I reached into my handlebar bag; miraculously, my phone was intact. (It’s a Revelate Mountain Feedbag and it’s super rad and you should get one.) I called my partner. We had announced our engagement earlier that day.
“Court, don’t freak out. I got hit by a car.
I just need help.”
The next few minutes wrought an absolute STORM of activity; with adrenaline at maximum, my memories are merely snapshots.
Court and Mike rolled up and loaded my blood-spattered bike into his van, where it eventually ended up on display next to the NaKato pool table. (To Court’s immense credit, she did not freak out.)
A paramedic showed up and asked me who the president was. I said “Donald Trump” for the first time. He immediately threw me in the back of the van and pumped me full of fentanyl.
All I’d heard about fentanyl is that it kills people, so I asked, “Dude, is…that okay? I’ve been drinking.”
“Ah, well, you don’t seem drunk, you’ll be fine,” he replied, “and it’s just a little bump, we do this all the time.”
He called it a bump, which didn’t seem hella appropriate. But okay.
“Um…alright, man, do the thing. By the way, uh, my foot kinda hurts.”
Then I blacked out.
Next thing I remember, I was taking this photo.
The timestamp was about 4:30 a.m., and by this time, we had realized that the major damage wasn’t to my glorious visage, but my foot.
My heel, to be exact.
Motherfucker BROKE MY HEEL.
And after a hastily-scheduled Rochester surgery in which they clamped the busted-ass chunks of my calcaneus back together and drove a couple of screws through it…
…one bulbous pain pump mainlined into a nerve in the side of my leg…
…nearly two weeks of couch-bound immobility (and the stench to go with it)…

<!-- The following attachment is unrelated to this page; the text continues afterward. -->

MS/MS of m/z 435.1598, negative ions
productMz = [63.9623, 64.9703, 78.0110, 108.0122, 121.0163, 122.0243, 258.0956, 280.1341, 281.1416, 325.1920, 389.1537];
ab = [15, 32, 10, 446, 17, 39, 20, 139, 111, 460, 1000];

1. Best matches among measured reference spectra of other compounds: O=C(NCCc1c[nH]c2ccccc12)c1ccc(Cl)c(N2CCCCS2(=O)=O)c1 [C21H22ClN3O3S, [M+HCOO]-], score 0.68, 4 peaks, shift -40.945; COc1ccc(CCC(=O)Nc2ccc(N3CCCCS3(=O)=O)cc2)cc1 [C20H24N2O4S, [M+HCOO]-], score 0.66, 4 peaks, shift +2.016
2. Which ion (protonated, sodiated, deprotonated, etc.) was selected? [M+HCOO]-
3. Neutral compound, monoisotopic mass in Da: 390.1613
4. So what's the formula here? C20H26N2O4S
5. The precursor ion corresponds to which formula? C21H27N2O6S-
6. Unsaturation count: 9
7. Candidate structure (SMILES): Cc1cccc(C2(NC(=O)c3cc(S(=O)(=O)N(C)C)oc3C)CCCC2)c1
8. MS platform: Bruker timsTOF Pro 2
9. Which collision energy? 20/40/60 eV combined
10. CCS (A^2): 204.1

…two seasons of The Killing (which was basically a played-straight Twin Peaks spread out over one giant episode of Law & Order and it kinda sucked)…
… two August vacations scrapped, three bottles of OxyContin, and well over FOUR weeks of having my independence stripped from me based on the carelessness of another human being…
…I was fucking pissed.
I was pissed that our police force seems more concerned with bragging about their civil forfeiture skills than actual public safety, even with the cratered expectations of someone who believes their entire corrupt-ass institution should be abolished. (They probably knew this is how I felt, too, considering they never returned my calls inquiring about the incident.)
I was pissed that the frauds that run this city think that they can slap a cyclist on their wack-ass “Visit Mankato” logo as a marketing tactic even though there’s no reasonable infrastructure in place for cycling-oriented tourists to access the storefronts that make our city unique.
I was pissed that the Riverfront Drive initiative lacks any meaningful cycling-friendly improvements, making it an instantly-outdated project.
I was pissed that local advocates seem more concerned with free bagel promotions than the safety of the “silent cyclists” that ride squeaky thirdhand MTBs the wrong way down the sidewalk because they think it’s safer than our unprotected, dooring-susceptible bike lanes. (Hint: it’s fucking not.)
I was pissed that none of this is going to change.
The only way for the Mankato police to start giving a shit about cyclist safety is to have them patrol on bikes themselves. But that would require them to leave their steel-and-glass cages and force them to actually interact with the community, and you can’t have that in a workforce culture that is predicated on quashing empathy and treating the citizenry as “the other.”
The only way that the powers that run this city would realize that their line of thinking is lagging behind the times would be to actively seek the input of those that have transformed their cities—look to Madison, hell, to Minneapolis—into safer, multimodal places. And they’re too clannish and myopic to do anything of the sort.
And we all know that our local media won’t hold anyone accountable.
“Well, if you’re mad, get involved! Go to meetings, run for office, start a blog, write a magazine, get involved in the sceeene, man.”
Thing is, here in mid-September, I’m not mad anymore.